198 F2d 622 Warren v. Abernathy

198 F.2d 622

WARREN et al.

v.

ABERNATHY et ux.

ABERNATHY et ux.

v.

WARREN et al.

No. 4499.

No. 4502.

United States Court of Appeals Tenth Circuit.

August 14, 1952.

Robert E. Shelton, U. S. Atty., Oklahoma City, Okl., for appellants and cross-appellees.

Luther Bohanon, Oklahoma City, Okl. (Bert Barefoot, Jr., and Bohanon & Adams, Oklahoma City, Okl., of counsel, on the brief), for appellees and cross-appellants.

Before PHILLIPS, Chief Judge, and MURRAH and PICKETT, Circuit Judges.

PHILLIPS, Chief Judge.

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1

Earl Edward Abernathy, hereinafter called the registrant, and Juanita Abernathy, his wife, brought this action against the members of Selective Service Local Board No. 33, Altus, Jackson County, Oklahoma, and sought a judgment directing the Local Board to reclassify the registrant as II-C, or, in the alternative, directing the Local Board to accord the registrant an appeal from its refusal to reopen and consider anew his classification.

2

On May 17, 1949, the registrant was classified by the Local Board as II-C, a registrant deferred because of agricultural occupation. On January 29, 1951, the Local Board changed the registrant's classification to I-A. On May 23, 1951, the registrant appealed from the latter classification to the Appeal Board of the State of Oklahoma. The State Board reclassified the registrant as II-C. From the action of the State Board an appeal was taken to the National Selective Service Appeal Board. The National Board ordered that the registrant's classification as I-A by the Local Board be restored. Thereafter, the Local Board restored the registrant's classification as I-A and on November 13, 1951, notified the registrant of such action.

3

The registrant filed his Selective Service questionnaire on November 8, 1948, and claimed deferment because of agricultural occupation.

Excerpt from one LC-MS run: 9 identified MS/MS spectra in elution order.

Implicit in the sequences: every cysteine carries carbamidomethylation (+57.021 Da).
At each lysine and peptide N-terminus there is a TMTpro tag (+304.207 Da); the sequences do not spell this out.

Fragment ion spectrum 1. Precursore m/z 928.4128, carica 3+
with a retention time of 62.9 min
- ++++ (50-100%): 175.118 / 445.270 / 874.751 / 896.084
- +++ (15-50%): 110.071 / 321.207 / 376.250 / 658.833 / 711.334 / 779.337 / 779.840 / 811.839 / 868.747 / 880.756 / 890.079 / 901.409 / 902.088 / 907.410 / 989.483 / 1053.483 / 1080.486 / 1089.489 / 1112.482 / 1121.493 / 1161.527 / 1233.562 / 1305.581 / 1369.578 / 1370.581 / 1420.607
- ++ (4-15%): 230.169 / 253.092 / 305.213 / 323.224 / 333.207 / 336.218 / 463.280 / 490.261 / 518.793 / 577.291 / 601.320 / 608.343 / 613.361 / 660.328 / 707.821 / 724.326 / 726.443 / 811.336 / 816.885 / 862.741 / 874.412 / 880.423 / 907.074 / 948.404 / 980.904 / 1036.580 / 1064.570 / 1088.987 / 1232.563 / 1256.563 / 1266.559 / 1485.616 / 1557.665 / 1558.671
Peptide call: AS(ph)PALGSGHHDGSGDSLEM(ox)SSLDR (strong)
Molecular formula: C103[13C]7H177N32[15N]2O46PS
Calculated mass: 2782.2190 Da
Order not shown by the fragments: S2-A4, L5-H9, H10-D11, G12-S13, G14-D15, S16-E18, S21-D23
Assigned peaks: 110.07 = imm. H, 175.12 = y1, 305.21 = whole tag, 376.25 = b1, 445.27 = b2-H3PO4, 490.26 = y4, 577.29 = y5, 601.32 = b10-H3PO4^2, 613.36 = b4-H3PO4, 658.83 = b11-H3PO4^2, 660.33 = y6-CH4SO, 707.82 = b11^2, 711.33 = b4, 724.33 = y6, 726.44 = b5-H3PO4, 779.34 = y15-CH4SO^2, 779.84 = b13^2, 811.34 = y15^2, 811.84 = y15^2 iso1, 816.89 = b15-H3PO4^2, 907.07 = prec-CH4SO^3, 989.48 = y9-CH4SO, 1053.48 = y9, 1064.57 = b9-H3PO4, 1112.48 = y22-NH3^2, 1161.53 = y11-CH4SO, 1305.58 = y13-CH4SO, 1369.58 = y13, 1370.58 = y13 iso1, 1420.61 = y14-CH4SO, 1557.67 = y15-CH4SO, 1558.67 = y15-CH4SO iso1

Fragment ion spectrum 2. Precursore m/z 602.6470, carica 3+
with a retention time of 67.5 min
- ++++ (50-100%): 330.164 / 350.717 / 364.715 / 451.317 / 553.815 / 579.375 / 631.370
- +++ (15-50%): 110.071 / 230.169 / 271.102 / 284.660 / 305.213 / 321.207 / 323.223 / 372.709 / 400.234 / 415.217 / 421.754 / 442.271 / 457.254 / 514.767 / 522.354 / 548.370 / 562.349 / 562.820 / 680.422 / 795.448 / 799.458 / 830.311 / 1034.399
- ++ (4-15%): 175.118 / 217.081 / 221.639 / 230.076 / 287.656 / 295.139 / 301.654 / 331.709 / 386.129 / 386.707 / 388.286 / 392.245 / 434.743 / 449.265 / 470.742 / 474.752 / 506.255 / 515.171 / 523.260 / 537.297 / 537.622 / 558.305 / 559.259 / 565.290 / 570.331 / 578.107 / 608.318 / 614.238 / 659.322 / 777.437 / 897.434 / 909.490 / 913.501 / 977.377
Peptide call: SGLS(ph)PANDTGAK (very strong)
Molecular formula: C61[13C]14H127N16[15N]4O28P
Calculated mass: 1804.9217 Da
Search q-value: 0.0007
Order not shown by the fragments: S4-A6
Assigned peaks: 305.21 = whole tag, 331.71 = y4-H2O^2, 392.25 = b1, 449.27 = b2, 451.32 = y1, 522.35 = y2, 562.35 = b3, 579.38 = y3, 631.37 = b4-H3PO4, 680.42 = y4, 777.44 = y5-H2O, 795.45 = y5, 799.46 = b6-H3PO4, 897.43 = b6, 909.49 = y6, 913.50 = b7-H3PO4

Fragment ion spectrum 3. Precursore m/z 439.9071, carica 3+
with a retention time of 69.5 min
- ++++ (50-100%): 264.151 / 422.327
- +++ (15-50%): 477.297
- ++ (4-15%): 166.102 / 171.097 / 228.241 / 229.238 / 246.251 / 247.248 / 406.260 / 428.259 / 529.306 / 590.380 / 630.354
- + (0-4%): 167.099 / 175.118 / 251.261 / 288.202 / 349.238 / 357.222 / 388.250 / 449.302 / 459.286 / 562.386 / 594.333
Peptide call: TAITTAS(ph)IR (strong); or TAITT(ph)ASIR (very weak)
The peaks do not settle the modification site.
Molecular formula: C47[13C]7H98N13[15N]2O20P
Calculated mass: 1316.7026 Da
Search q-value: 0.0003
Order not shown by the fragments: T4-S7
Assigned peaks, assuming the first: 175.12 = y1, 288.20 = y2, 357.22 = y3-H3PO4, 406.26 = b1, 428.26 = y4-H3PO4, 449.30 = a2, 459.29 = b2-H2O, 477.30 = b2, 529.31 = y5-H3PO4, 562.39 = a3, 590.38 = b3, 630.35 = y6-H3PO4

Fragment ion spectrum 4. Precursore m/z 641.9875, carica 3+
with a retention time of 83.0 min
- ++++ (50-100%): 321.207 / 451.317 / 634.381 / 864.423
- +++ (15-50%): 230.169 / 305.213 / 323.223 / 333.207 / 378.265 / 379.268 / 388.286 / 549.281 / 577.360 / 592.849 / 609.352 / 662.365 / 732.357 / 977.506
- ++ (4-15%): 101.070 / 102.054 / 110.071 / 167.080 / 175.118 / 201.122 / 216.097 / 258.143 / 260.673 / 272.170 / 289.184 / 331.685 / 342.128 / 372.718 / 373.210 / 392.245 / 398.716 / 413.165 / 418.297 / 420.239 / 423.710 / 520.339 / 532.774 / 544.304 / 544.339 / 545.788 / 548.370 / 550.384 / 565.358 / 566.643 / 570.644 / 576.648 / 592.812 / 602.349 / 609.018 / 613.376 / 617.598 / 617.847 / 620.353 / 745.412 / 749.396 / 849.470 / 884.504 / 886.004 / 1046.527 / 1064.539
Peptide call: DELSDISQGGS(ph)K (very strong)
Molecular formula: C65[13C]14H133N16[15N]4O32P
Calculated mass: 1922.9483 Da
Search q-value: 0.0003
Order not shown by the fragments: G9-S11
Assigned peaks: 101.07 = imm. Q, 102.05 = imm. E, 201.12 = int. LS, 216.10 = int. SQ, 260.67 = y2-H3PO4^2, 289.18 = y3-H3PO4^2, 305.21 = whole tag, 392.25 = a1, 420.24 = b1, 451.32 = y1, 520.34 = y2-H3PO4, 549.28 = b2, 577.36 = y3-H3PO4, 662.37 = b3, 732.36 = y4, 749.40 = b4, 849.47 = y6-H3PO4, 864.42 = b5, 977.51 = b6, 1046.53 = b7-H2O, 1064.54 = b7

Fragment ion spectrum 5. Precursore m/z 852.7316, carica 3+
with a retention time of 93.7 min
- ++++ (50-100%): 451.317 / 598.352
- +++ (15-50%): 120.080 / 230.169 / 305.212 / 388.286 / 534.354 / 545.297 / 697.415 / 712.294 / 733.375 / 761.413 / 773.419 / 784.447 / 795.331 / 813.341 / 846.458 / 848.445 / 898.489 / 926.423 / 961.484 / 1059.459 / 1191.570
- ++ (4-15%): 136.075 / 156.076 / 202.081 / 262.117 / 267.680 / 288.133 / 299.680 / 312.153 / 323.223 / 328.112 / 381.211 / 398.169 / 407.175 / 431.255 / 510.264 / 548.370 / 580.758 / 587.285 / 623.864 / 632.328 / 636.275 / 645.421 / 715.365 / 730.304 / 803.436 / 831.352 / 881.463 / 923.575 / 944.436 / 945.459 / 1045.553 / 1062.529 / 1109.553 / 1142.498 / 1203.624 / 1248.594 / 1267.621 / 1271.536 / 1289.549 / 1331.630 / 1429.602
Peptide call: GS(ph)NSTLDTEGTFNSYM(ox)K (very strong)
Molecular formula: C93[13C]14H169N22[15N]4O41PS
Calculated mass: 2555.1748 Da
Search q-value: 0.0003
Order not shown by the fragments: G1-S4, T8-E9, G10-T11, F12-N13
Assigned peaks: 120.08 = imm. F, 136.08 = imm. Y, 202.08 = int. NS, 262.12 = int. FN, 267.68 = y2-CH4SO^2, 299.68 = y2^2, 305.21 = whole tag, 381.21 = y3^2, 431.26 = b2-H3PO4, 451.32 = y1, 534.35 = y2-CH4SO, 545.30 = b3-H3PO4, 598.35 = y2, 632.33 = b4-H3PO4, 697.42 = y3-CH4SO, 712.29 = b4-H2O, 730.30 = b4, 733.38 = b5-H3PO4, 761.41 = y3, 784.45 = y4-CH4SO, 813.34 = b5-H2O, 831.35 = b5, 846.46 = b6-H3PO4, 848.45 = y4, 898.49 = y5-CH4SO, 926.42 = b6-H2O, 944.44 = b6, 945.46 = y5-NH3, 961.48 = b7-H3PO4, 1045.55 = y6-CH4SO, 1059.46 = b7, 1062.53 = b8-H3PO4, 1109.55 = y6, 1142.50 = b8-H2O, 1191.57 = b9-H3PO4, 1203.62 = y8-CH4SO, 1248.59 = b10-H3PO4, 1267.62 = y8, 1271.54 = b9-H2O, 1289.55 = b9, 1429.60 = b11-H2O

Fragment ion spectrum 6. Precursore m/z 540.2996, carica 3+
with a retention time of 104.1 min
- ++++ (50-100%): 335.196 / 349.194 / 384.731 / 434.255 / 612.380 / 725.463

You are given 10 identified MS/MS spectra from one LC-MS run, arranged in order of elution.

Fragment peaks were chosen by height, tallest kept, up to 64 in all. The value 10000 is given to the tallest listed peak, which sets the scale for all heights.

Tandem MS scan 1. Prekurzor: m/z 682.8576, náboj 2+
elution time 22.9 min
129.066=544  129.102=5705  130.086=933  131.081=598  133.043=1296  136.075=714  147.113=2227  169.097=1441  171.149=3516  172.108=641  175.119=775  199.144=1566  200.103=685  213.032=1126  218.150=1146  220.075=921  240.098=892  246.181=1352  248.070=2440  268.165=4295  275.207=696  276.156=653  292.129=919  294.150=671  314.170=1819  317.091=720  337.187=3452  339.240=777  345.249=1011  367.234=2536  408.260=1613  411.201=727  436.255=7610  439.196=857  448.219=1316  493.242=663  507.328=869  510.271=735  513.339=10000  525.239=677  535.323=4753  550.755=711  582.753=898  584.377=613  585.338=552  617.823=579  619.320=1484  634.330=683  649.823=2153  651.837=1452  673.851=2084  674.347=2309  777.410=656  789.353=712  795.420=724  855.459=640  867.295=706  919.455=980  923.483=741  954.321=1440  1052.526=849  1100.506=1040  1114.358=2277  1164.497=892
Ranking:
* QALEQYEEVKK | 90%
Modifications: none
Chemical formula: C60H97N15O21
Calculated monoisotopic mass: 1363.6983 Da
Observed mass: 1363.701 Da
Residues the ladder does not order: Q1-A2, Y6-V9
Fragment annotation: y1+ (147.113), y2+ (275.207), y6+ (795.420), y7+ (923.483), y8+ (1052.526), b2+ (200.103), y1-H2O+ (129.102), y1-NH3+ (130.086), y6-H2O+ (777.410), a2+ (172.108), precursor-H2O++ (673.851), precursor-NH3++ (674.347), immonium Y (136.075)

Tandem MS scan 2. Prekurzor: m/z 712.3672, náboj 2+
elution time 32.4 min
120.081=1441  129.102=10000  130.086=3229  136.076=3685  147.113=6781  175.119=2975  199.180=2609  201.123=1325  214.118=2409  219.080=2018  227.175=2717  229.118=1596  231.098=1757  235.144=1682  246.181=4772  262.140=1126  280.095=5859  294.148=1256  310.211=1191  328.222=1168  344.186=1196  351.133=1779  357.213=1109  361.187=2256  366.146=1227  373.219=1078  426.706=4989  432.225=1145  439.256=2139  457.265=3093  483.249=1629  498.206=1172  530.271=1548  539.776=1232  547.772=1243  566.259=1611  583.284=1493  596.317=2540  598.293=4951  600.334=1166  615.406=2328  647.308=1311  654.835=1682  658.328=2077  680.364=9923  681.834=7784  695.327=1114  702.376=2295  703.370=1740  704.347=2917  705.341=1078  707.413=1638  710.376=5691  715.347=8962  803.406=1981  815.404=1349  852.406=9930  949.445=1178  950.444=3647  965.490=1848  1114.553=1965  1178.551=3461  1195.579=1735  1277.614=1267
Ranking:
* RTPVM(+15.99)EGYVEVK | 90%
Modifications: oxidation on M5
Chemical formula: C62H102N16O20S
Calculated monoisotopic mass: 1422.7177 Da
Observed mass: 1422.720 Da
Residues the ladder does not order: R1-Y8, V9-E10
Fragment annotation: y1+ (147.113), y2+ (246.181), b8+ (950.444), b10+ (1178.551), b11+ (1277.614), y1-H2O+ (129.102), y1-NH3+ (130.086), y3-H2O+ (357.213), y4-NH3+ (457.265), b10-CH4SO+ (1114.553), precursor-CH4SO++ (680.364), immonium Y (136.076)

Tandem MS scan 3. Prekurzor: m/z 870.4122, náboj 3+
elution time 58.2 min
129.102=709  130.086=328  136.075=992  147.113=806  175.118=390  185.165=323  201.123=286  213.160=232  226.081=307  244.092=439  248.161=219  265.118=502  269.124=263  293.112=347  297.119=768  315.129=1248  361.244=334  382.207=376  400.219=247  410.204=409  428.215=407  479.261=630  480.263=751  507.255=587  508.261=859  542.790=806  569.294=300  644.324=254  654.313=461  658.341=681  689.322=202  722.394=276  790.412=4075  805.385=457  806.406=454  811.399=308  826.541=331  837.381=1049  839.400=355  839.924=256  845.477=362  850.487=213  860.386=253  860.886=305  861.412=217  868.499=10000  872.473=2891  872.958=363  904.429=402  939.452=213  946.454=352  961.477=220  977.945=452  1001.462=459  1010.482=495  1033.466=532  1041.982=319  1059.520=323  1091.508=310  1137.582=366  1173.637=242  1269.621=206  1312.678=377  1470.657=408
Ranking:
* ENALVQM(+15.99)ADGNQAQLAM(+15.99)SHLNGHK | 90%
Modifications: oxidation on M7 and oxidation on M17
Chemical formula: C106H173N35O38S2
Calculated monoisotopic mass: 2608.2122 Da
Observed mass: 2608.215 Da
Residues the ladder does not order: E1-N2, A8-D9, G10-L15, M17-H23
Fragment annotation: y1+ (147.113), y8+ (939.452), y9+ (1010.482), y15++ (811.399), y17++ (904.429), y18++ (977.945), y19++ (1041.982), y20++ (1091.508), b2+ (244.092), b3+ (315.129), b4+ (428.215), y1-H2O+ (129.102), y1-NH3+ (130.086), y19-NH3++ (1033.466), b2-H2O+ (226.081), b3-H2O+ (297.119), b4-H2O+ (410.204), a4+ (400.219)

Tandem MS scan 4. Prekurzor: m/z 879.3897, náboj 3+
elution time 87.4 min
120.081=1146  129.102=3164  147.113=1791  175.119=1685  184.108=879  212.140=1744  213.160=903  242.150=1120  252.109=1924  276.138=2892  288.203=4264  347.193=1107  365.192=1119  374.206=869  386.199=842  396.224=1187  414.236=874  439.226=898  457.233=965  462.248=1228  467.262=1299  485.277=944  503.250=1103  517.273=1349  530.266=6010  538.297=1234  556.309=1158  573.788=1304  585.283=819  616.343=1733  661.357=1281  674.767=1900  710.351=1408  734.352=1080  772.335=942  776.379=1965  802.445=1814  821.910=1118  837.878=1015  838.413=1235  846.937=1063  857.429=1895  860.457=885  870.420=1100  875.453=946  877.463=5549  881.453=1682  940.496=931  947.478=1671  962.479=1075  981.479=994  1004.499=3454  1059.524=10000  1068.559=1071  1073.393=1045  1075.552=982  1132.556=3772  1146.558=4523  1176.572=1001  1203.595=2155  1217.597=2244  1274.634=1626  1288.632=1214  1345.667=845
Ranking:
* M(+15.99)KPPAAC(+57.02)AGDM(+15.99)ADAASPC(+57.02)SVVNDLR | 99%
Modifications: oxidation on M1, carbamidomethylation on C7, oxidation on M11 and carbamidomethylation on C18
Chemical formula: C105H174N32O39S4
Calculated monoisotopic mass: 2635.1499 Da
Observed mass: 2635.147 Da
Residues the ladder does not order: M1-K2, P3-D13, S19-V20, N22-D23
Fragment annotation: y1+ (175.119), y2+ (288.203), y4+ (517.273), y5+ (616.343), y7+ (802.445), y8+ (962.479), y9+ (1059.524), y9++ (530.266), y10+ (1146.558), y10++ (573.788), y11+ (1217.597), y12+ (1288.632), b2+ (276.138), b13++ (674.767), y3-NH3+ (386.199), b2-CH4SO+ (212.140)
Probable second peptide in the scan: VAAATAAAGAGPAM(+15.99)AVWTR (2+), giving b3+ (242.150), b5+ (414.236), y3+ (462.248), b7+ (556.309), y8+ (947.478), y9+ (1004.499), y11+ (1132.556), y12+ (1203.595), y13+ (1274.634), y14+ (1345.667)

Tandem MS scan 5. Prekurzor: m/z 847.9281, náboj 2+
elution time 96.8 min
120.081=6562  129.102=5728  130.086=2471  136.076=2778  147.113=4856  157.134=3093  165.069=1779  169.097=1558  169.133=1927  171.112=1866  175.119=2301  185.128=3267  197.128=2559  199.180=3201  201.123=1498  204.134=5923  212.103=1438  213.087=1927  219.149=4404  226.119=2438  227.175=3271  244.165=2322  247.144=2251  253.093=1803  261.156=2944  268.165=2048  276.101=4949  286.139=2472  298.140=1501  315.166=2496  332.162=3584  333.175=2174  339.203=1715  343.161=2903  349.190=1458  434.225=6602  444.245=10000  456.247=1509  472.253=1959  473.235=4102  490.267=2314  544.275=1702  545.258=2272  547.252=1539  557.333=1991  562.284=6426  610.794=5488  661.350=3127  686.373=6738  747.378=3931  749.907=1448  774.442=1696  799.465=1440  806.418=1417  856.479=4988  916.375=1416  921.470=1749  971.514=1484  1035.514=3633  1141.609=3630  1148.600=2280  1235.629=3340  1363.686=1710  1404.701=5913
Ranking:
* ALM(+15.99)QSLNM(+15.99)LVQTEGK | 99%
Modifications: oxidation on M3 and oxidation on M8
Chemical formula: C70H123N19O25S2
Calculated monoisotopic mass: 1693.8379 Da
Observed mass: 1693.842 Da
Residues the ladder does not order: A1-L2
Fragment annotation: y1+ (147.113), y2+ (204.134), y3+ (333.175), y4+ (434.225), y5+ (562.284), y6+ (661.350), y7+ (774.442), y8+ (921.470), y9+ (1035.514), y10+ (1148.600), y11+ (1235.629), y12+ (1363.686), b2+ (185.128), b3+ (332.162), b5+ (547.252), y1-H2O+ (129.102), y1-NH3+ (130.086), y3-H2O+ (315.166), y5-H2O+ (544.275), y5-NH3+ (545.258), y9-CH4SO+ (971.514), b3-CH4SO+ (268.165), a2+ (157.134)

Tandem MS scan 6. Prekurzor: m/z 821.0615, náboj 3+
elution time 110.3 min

4

On September 12, 1950, the registrant filed an additional statement with the Local Board, in which he set forth that he was engaged, with his father, in the operation of a wheat and stock-raising farm located in Jackson County, Oklahoma; that during 1950, there was produced on such farm, from 835 acres, 14,000 bushels of wheat; and that 100 to 200 head of cattle were pastured on such farm.

5

On February 6, 1951, the registrant filed a letter with the Local Board in which he stated that he had been engaged in farming since his graduation from high school in 1948; that prior to February, 1949, his father, Clarence Abernathy, purchased a 2300-acre ranch in Murray County, Oklahoma, on which he ran 250 head of breeding cows; that registrant married Juanita Drake in August, 1950; that Clarence Abernathy then moved to the Murray County ranch and left the entire operation of the farm in Jackson County to the registrant; that in October, 1950, the father of Juanita Abernathy died, leaving an estate of approximately 2000 acres of farm land, 6000 acres of pasture land, and about 200 breeding cows, and that registrant had been assisting his wife in connection with her share of such estate and also in helping with the operation of such farm land and pasture land.

6

On February 8, 1951, Clarence Abernathy filed a letter with the Local Board, in which he set forth substantially the same facts with respect to registrant's operation of the farm in Jackson County.

7

The letters of February 6 and February 8, 1951, last above referred to, were forwarded by the Local Board, as a part of the registrant's file, to the State Appeal Board on April 5, 1951. Such letters were also included in the file of the registrant which was forwarded by the Local Board to the State Board on August 11, 1951, for transmission by the State Board to the National Board.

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8